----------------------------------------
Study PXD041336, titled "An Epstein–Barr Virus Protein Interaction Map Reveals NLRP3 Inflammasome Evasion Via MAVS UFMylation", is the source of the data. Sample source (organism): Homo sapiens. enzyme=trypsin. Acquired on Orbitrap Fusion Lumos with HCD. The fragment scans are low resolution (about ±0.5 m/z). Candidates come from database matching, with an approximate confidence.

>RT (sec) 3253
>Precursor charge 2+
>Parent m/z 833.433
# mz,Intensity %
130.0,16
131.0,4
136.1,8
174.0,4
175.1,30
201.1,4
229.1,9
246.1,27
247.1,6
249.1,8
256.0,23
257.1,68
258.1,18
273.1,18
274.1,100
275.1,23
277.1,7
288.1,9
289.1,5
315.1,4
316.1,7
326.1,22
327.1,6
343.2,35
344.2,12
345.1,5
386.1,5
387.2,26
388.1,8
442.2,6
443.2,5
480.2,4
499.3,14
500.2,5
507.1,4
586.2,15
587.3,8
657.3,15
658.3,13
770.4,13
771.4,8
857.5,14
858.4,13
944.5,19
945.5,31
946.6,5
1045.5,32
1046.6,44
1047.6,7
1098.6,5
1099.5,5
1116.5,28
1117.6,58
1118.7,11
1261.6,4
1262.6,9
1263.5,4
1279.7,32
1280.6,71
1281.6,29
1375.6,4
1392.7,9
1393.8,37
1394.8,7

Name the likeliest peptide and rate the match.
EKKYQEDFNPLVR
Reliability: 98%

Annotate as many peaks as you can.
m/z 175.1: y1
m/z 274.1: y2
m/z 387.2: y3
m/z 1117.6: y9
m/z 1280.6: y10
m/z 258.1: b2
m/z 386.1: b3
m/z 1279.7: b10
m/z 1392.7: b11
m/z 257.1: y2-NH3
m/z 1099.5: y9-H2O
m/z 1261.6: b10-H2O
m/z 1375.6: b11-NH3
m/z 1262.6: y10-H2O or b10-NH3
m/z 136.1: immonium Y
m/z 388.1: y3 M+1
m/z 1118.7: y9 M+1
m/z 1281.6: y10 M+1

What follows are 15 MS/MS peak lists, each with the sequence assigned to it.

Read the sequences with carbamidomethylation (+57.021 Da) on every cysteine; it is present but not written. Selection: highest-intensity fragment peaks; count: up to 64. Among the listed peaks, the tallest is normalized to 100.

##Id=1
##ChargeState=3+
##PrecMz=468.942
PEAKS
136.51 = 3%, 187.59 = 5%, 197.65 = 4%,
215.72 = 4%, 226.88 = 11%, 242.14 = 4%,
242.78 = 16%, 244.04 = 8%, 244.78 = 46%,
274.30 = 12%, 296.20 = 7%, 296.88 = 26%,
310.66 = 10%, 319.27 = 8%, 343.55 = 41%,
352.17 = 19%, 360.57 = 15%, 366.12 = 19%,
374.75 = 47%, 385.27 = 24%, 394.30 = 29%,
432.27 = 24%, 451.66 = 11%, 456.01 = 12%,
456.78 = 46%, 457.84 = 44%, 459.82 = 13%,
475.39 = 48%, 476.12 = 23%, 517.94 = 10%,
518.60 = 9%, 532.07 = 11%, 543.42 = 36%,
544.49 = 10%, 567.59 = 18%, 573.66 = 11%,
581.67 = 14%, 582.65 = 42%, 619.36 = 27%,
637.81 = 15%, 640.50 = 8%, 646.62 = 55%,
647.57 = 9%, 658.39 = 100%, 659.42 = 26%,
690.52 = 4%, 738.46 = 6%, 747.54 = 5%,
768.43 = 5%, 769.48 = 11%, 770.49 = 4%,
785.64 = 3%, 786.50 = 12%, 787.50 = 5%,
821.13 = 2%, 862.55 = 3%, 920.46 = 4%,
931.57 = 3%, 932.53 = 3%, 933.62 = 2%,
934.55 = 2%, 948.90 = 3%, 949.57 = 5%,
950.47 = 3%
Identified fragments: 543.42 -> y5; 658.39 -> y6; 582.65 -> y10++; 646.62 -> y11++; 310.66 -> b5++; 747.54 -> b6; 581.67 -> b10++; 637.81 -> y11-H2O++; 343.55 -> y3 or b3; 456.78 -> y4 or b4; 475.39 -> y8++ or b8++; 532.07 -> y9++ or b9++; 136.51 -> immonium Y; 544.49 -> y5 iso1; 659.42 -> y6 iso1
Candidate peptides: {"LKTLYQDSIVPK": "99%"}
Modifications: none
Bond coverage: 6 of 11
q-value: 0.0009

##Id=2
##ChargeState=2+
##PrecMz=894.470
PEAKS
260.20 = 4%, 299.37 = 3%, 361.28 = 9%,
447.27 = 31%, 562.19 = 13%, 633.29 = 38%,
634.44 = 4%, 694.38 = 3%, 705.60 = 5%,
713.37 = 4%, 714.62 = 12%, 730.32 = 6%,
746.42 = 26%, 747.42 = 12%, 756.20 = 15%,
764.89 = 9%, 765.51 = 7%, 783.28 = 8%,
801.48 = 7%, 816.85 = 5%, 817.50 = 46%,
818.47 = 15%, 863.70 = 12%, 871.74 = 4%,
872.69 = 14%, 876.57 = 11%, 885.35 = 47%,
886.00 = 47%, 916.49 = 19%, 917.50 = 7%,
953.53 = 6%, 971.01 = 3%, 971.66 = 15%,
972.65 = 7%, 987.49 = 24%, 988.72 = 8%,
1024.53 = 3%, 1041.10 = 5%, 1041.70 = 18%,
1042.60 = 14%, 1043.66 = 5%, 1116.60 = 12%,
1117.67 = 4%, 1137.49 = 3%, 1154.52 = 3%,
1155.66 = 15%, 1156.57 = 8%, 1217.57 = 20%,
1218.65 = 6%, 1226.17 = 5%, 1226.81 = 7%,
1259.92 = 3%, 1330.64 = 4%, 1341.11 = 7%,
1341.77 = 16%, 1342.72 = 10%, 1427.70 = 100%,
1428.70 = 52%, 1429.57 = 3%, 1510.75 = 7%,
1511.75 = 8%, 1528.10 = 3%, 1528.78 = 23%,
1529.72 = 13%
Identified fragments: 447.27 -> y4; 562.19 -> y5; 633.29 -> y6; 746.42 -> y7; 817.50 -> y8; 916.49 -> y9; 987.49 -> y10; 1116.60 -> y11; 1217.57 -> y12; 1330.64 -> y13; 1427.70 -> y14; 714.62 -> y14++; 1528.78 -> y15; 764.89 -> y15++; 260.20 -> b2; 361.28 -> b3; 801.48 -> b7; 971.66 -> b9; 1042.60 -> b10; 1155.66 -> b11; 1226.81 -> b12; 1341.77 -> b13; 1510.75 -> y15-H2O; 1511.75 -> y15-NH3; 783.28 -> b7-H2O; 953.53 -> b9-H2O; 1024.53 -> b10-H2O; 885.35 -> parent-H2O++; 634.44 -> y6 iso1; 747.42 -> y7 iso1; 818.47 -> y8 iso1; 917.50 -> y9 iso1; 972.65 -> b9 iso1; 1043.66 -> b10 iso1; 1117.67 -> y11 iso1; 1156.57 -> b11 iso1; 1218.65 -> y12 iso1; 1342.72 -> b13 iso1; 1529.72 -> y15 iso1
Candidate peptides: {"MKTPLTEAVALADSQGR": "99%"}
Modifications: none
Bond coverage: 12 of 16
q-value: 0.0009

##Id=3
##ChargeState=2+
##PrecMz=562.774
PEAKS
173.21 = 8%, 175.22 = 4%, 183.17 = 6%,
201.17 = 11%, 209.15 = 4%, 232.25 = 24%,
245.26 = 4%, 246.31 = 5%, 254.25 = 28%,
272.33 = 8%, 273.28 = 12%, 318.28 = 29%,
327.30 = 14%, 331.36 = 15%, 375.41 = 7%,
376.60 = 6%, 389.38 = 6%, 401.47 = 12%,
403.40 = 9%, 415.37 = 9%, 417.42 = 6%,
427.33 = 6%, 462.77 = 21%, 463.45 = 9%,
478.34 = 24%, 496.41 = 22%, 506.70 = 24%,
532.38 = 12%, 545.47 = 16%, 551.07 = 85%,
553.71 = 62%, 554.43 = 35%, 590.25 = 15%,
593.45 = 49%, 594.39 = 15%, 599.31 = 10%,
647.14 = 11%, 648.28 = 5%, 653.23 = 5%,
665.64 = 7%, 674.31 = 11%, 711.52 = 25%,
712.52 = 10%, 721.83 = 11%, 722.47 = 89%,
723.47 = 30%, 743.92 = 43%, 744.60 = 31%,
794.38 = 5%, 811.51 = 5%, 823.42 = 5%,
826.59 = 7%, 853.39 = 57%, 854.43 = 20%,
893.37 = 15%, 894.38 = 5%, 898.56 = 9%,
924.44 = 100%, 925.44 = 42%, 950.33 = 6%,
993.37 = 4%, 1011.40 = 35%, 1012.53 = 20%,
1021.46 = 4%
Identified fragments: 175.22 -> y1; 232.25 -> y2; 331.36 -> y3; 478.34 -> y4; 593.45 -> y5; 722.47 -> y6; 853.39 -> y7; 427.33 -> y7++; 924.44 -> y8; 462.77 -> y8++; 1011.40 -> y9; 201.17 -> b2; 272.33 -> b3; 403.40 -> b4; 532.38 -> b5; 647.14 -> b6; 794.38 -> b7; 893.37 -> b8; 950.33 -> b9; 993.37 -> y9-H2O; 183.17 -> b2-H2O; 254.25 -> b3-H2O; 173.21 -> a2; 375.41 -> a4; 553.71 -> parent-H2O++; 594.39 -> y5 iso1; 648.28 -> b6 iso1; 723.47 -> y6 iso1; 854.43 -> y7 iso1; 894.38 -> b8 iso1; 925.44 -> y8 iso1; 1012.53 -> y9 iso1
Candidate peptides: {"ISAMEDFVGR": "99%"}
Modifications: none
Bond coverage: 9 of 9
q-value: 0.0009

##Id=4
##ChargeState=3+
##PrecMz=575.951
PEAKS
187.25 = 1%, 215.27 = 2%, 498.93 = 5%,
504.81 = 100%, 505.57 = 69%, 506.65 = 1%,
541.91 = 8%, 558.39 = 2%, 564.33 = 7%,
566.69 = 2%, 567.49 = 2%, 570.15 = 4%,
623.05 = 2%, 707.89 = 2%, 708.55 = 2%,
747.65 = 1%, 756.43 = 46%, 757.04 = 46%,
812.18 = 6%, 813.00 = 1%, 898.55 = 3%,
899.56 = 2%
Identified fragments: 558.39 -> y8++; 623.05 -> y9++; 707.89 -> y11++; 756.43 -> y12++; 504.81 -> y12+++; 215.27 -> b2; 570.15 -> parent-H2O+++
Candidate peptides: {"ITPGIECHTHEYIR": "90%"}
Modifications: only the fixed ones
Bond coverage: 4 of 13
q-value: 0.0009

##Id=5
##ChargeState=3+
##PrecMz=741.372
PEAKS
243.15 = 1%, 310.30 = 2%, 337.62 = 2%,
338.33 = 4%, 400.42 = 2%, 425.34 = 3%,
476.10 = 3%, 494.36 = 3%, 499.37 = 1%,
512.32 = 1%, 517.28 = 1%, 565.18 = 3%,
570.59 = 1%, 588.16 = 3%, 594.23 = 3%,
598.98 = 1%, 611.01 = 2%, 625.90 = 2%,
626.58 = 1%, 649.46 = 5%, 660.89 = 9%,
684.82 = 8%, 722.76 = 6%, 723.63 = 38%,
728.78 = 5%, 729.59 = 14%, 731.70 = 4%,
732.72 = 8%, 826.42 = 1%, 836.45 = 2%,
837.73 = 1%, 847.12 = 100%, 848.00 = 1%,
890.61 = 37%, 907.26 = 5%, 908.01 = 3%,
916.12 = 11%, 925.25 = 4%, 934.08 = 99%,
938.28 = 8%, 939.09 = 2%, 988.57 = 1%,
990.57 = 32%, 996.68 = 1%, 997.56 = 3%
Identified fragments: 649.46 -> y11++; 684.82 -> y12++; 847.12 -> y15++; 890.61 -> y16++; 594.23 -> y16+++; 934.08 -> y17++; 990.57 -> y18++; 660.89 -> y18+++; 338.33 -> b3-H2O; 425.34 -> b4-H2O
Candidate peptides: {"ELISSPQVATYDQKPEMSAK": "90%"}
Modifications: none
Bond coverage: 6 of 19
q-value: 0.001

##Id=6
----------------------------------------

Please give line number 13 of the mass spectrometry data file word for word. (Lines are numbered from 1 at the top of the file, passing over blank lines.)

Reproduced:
246.1,27